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The Butterflies of Barro Colorado Island, Panama: Local Extinction since the 1930s

Yves Basset, Héctor Barrios, Simon Segar, Robert B. Srygley, Annette Aiello, Andrew D. Warren, Francisco Delgado, James Coronado, Jorge Lezcano, Stephany Arizala, Marleny Rivera, Filonila Perez, Ricardo Bobadilla, Yacksecari Lopez, José Alejandro Ramirez
Plos One 2015 v.10 no.8 pp. e0136623
DNA barcoding, birds, breeding, butterflies, extinct species, extinction, herbs, host plants, islands, monitoring, phylogeny, probability, Panama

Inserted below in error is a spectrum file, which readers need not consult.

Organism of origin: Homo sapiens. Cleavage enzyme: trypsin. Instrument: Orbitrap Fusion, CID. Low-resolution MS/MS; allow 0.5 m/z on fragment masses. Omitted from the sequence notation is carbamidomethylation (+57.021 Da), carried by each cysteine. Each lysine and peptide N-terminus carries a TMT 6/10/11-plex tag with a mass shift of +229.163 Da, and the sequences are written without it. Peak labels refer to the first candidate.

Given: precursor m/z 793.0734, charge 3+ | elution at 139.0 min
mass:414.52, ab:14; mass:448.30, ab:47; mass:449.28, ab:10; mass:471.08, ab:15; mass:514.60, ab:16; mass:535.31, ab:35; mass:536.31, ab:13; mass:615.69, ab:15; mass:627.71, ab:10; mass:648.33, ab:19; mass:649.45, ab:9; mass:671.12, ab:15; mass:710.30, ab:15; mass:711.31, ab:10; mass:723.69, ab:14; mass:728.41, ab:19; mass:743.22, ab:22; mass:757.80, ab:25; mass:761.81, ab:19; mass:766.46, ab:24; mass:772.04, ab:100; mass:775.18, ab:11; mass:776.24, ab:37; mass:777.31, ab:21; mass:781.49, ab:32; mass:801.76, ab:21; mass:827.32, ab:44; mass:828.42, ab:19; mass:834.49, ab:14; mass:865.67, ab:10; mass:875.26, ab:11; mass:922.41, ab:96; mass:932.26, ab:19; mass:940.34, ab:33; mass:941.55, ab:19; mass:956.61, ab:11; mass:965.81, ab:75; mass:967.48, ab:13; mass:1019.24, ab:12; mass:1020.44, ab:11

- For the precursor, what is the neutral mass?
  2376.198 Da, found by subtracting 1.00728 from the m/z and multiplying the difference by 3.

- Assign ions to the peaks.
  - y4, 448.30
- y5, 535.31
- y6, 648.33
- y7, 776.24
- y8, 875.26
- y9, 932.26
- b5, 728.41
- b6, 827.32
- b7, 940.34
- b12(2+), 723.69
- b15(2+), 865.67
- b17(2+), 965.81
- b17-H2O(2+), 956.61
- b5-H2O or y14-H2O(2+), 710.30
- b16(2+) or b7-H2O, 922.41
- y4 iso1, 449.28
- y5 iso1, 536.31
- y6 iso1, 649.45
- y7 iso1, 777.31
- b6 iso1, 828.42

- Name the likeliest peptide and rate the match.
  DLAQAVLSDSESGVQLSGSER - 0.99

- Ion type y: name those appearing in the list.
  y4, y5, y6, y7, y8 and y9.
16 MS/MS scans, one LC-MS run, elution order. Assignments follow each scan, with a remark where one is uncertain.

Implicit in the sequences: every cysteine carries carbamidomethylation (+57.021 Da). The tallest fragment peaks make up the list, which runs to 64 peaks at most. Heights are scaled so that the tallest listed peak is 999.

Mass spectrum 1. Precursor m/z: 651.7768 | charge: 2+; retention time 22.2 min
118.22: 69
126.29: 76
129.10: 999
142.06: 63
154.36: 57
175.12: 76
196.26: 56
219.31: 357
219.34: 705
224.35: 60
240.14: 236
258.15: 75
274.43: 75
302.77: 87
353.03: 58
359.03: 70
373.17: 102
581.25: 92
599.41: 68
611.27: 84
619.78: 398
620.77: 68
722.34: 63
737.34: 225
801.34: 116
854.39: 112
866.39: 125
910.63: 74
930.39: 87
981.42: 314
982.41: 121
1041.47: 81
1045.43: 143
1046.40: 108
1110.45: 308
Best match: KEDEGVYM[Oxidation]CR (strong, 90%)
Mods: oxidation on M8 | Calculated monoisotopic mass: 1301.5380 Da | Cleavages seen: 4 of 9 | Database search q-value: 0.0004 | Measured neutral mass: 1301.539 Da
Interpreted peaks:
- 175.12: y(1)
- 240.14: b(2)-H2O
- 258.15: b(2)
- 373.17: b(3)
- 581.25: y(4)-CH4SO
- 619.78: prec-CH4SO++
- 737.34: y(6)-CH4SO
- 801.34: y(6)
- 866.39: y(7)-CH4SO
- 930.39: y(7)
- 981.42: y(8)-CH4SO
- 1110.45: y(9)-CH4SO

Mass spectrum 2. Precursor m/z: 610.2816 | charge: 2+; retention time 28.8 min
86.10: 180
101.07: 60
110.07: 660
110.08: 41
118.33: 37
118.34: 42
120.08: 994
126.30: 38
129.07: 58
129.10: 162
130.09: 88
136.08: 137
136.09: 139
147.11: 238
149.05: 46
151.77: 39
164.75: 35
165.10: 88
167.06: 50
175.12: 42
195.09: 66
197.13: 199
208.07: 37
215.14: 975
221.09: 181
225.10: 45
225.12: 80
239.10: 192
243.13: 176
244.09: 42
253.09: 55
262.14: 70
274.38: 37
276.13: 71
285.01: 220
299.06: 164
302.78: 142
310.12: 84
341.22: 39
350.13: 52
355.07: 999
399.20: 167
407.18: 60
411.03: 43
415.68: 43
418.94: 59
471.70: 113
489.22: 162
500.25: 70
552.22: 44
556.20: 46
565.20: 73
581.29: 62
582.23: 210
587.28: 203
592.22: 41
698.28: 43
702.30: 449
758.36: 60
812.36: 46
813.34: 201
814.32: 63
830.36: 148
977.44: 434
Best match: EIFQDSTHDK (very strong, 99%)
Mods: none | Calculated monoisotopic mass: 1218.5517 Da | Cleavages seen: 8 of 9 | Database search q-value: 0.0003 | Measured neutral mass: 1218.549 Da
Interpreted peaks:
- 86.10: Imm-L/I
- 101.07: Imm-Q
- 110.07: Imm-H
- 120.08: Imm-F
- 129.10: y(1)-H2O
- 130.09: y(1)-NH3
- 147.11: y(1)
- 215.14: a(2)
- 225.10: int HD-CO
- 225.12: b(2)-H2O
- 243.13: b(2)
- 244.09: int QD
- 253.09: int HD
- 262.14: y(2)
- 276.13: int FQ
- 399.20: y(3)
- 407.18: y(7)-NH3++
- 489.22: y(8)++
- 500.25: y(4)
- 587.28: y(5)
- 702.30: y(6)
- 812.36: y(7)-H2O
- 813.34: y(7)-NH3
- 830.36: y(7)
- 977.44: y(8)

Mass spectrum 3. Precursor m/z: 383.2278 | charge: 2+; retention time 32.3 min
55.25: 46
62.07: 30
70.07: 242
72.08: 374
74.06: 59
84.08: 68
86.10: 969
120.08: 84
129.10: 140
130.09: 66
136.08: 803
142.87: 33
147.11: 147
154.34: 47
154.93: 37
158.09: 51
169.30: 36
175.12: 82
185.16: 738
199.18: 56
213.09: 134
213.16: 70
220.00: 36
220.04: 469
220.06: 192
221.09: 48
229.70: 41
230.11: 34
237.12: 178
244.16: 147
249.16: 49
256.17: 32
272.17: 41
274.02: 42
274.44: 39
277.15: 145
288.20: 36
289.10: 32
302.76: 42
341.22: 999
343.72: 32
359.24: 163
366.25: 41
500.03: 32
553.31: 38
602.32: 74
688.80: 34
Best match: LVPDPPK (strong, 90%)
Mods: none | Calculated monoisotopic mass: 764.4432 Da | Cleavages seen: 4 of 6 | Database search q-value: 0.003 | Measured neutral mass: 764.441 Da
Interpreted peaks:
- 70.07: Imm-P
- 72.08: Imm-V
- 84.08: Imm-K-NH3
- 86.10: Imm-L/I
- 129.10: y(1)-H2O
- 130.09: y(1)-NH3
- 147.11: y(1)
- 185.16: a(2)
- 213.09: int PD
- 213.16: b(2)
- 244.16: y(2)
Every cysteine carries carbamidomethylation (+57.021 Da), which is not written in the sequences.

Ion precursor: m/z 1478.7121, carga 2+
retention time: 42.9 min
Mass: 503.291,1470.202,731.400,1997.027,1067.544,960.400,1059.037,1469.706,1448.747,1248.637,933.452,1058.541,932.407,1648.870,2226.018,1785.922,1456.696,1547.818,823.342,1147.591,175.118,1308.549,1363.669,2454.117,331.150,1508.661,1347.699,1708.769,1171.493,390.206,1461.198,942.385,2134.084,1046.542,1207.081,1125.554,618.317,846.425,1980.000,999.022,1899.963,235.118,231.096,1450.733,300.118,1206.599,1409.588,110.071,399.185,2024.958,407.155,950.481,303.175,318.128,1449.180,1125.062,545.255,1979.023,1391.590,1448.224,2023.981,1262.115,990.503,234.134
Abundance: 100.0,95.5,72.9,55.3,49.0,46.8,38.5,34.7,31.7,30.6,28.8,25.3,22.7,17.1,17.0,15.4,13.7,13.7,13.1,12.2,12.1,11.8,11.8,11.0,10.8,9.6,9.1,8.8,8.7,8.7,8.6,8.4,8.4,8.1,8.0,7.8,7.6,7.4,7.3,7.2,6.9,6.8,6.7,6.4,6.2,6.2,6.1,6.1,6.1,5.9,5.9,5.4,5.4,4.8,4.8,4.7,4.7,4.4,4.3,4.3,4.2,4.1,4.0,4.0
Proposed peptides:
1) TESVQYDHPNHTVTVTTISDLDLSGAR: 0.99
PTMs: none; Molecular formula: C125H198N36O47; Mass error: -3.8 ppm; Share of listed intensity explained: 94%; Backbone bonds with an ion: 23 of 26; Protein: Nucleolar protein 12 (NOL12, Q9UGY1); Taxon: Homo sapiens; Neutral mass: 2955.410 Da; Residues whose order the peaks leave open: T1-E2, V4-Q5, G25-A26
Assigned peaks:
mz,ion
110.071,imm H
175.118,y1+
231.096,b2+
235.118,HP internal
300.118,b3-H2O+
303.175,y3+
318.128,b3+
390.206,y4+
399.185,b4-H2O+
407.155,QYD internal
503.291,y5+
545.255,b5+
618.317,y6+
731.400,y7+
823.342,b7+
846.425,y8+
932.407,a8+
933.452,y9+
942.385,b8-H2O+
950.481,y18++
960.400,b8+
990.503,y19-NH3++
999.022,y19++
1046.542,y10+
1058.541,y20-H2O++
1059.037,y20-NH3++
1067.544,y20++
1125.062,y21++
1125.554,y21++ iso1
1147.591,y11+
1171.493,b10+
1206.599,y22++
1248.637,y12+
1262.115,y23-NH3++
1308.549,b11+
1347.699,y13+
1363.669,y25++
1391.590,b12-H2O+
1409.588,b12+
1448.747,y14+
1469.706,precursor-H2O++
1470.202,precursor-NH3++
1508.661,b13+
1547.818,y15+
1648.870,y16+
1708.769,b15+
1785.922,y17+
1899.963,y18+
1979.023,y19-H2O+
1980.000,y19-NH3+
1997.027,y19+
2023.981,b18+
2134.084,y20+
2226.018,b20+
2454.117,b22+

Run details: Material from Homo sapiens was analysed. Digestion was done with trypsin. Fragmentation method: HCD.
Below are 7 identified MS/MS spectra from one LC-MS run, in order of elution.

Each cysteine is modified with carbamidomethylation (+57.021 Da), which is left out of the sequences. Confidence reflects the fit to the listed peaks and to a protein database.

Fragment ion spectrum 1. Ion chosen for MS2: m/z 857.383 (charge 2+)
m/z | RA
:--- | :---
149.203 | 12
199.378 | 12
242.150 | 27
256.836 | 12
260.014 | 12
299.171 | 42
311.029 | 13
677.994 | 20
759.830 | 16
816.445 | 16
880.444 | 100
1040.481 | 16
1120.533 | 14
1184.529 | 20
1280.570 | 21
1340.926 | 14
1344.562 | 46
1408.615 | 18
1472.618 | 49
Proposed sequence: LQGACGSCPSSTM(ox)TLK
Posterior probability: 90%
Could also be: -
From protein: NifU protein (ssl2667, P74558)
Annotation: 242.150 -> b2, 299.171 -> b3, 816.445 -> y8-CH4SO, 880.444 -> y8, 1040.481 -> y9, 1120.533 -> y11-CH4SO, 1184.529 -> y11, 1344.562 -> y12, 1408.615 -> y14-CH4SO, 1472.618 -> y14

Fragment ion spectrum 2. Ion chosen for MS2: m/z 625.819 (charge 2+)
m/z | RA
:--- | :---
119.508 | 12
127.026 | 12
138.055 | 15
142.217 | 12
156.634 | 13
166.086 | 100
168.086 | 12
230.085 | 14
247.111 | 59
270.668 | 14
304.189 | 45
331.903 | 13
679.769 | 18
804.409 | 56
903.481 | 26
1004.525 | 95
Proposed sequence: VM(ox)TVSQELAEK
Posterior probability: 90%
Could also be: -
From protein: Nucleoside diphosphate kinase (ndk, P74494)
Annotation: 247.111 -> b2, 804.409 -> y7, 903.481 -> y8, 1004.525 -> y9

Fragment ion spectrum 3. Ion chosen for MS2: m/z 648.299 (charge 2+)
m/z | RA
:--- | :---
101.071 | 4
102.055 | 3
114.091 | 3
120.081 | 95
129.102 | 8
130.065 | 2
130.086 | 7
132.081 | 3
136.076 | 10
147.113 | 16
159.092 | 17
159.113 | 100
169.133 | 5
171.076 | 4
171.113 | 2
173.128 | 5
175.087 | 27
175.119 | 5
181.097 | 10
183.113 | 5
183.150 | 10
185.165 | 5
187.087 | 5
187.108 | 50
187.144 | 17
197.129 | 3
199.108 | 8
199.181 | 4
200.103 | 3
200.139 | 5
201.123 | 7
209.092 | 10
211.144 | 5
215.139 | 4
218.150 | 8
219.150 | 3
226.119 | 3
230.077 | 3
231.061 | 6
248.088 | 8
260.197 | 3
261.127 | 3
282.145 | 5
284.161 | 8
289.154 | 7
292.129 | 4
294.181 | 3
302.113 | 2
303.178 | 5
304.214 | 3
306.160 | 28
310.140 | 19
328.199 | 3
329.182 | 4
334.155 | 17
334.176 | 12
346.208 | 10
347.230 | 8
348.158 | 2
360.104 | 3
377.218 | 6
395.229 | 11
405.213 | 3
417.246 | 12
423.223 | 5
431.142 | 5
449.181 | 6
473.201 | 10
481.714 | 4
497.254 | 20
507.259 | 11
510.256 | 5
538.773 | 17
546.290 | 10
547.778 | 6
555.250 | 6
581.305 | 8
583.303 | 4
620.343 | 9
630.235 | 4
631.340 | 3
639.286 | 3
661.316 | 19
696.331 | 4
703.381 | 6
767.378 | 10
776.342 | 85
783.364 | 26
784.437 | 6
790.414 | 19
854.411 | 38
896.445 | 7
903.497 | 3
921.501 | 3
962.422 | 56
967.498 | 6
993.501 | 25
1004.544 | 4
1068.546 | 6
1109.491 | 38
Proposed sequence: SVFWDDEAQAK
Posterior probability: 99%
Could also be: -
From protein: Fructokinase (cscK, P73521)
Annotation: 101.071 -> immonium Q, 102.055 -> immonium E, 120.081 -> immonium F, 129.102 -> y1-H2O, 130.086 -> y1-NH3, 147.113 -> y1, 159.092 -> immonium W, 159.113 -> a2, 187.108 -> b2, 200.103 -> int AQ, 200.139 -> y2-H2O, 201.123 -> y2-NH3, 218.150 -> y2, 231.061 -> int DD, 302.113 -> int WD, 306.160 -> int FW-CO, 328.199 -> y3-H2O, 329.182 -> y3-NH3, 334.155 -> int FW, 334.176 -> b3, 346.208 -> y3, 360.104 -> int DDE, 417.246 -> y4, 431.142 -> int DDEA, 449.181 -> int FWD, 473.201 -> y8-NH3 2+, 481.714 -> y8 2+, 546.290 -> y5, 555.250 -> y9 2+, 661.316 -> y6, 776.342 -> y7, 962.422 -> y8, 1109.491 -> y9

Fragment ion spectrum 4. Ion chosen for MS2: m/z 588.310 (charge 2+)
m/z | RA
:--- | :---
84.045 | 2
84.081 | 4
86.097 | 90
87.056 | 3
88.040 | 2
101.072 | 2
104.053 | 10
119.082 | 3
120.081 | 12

Few data are available about the regional or local extinction of tropical butterfly species. When confirmed, local extinction was often due to the loss of host-plant species. We used published lists and recent monitoring programs to evaluate changes in butterfly composition on Barro Colorado Island (BCI, Panama) between an old (1923-1943) and a recent (1993-2013) period. Although 601 butterfly species have been recorded from BCI during the 1923-2013 period, we estimate that 390 species currently are breeding on the island, including 34 cryptic species, currently only known by their DNA Barcode Index Number. Twenty-three butterfly species that were considered abundant during the old period could not be collected during the recent period, despite a much higher sampling effort in recent times. These species are considered locally extinct from BCI and conservatively represent 6% of the estimated local pool of resident species. Extinct species represent distant phylogenetic branches and several families. The butterfly traits most likely to influence the probability of extinction were host growth form and wing size, independently of the relationships among butterfly species. On BCI, our most likely candidates for extinction are small hesperiids feeding on herbs (35% of extinct species). However, contrary to our working hypothesis, extinction of these species on BCI cannot be attributed to loss of host plants. In most cases these host plants remain extant, but they probably subsist at lower or more fragmented densities. Coupled with low dispersal power, this reduced availability of host plants probably has caused the local extinction of some of the species that we report. Many more bird than butterfly species have been lost from BCI recently, suggesting that small preserves may be far more effective at conserving invertebrates than vertebrates and, therefore, should not necessarily be neglected from a conservation viewpoint.